What Jesus does know, however, he shares with us, and this is the practical point to which we cling: “Heaven and earth will pass away, but my words will by no means pass away” (verse 35). His words are more reliable than heaven and earth.
Friday, April 11
Matthew 24:45-51: This is the first of three consecutive stories in Matthew, in which the passage of time is integral to the testing of God’s servants. The next two are the parables of the ten virgins (25:1-13) and the talents entrusted to three servants (25:14-30).
Although Matthew encapsulates the destruction of Jerusalem and the end of the world into a consistent set of images, it would be wrong to interpret too literally the word “immediately” in verse 29. These next three parables, in fact, suggest that the end of the world may still be some way off.
Nonetheless, the Lord’s return in judgment must be constantly looked for, and the anticipation of it becomes a formative principle of Christian morality. Hence, this parable distinguishing the loyal and unfaithful servant is the first of four parables about the Final Judgment. All four end in punishment for those who are unfaithful (Matthew 24: 51; 25:12, 30, 41, 46).
In this parable Jesus describes one servant as “faithful and wise” (verse 45). In the present context “faithful” (pistos) probably bears the meaning of “loyal” rather than “believing.” Several times St. Paul uses this very adjective to describe the ideal pastor, missionary, or Christian leader (1 Corinthians 4:1-12; Ephesians 6:21; Colossians 1:7; Titus 1:9). In the present text, we observe that the vocation of this servant is to feed the others in the household.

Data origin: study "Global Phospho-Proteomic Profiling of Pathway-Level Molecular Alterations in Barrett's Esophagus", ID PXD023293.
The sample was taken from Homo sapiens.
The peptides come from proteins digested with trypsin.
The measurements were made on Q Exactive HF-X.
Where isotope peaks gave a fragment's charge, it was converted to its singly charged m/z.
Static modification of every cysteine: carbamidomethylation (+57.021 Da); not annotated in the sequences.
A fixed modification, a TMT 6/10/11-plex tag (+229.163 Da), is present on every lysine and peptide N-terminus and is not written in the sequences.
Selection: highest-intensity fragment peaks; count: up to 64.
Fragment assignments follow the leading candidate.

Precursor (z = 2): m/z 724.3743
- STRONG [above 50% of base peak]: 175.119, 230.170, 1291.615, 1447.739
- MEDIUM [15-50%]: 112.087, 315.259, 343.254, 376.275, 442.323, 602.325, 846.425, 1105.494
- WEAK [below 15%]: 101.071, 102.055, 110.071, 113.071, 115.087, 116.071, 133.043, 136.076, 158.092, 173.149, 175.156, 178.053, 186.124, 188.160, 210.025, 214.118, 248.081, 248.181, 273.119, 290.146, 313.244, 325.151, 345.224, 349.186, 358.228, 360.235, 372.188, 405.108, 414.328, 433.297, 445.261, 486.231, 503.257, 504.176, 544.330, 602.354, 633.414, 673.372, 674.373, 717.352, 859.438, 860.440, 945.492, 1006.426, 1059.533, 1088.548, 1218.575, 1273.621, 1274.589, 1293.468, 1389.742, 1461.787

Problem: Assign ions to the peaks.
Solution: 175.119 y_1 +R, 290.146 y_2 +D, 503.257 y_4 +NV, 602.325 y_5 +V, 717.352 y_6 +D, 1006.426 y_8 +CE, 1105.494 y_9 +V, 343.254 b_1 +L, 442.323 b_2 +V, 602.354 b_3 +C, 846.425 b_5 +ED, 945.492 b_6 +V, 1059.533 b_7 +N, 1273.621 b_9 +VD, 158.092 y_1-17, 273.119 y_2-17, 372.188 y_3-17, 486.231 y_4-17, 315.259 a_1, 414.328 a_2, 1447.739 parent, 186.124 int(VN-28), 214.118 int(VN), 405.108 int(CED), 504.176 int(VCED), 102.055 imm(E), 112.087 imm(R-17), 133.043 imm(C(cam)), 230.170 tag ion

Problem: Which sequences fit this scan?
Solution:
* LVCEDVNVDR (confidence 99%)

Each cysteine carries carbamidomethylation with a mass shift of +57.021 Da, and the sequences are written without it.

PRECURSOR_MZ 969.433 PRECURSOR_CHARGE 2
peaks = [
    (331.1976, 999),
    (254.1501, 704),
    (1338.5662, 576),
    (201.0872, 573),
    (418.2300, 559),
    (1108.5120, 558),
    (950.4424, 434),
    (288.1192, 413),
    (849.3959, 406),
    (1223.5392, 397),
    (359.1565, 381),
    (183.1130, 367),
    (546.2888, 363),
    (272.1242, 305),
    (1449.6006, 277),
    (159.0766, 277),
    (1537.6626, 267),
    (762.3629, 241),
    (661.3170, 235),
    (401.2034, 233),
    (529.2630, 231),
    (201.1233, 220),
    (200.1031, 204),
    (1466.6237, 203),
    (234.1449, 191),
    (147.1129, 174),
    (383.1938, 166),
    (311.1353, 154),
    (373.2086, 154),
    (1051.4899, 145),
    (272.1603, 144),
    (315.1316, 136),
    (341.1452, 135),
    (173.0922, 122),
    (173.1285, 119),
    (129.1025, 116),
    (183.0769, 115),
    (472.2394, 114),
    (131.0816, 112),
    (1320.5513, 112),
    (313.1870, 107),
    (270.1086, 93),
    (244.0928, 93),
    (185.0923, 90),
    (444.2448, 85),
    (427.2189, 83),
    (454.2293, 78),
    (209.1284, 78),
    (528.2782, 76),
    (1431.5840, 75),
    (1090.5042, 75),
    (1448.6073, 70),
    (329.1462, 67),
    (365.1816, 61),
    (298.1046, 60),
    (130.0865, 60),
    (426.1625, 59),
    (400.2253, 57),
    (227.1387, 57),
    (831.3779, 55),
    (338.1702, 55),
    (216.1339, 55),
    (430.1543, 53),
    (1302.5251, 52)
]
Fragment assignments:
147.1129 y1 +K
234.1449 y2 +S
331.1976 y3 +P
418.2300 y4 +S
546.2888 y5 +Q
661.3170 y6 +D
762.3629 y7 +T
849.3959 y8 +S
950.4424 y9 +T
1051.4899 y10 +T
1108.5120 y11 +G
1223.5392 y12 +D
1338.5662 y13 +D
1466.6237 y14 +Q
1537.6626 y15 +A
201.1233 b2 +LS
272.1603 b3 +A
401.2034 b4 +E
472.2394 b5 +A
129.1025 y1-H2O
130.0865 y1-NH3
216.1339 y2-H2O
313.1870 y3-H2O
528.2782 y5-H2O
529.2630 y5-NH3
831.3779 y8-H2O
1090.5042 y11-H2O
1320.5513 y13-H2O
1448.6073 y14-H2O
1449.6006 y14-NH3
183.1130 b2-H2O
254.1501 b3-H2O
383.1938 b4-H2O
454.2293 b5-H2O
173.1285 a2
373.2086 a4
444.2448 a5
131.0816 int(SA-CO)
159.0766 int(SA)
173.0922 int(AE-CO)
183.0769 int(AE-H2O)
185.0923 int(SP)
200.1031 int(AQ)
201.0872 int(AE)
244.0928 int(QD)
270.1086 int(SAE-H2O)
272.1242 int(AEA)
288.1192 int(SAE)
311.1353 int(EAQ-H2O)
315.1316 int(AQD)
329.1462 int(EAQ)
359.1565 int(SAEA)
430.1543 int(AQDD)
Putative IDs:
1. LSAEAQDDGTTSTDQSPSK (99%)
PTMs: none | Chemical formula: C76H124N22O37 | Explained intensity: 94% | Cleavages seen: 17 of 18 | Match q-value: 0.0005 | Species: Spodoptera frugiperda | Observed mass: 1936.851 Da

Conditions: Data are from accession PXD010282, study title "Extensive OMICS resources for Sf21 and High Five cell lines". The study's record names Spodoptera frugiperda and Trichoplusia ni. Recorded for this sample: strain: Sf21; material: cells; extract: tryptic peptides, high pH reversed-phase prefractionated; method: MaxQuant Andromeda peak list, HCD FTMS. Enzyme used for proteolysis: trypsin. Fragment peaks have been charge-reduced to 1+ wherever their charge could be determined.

He is also called phronimos, often translated as “prudent” or “wise,” but perhaps better rendered here as “thoughtful” or “reflective.” It is the same adjective used to describe five of the maidens in the next parable (25:2,4,8,9). Matthew also uses it to describe the man who builds his house on a rock foundation (7:24). It is the characteristic that Christians are to share with snakes! (10:16)
The wicked servant, on the other hand, assures himself that he still has opportunity to neglect his stewardship. He is coaxed into this disposition precisely because there appears to be a delay in the return of his master. “My master is delaying His coming,” he says to himself (verse 48). That is to say, the sense of a postponement is an essential part of the story. The failure of the servant has to do with his inability to deal with the prolonged passage of time. What he lacks is perseverance. The Son of Man will come when the slackers do not expect him.
Whereas in Luke (12:46) the punishment of the unfaithful servant places him among “unbelievers,” in Matthew he shares the lot of the “hypocrites” (verse 57). Matthew thus sounds again the repeated condemnation of the hypocrites in the previous chapter (23:13,14,15,23,25,27,28). Also unlike Luke, Matthew here refers to “weeping and gnashing of teeth” as an element of the final condemnation. This expression is fairly often found in Matthew as a concluding statement of judgment (8:12; 13:42,50; 22:13).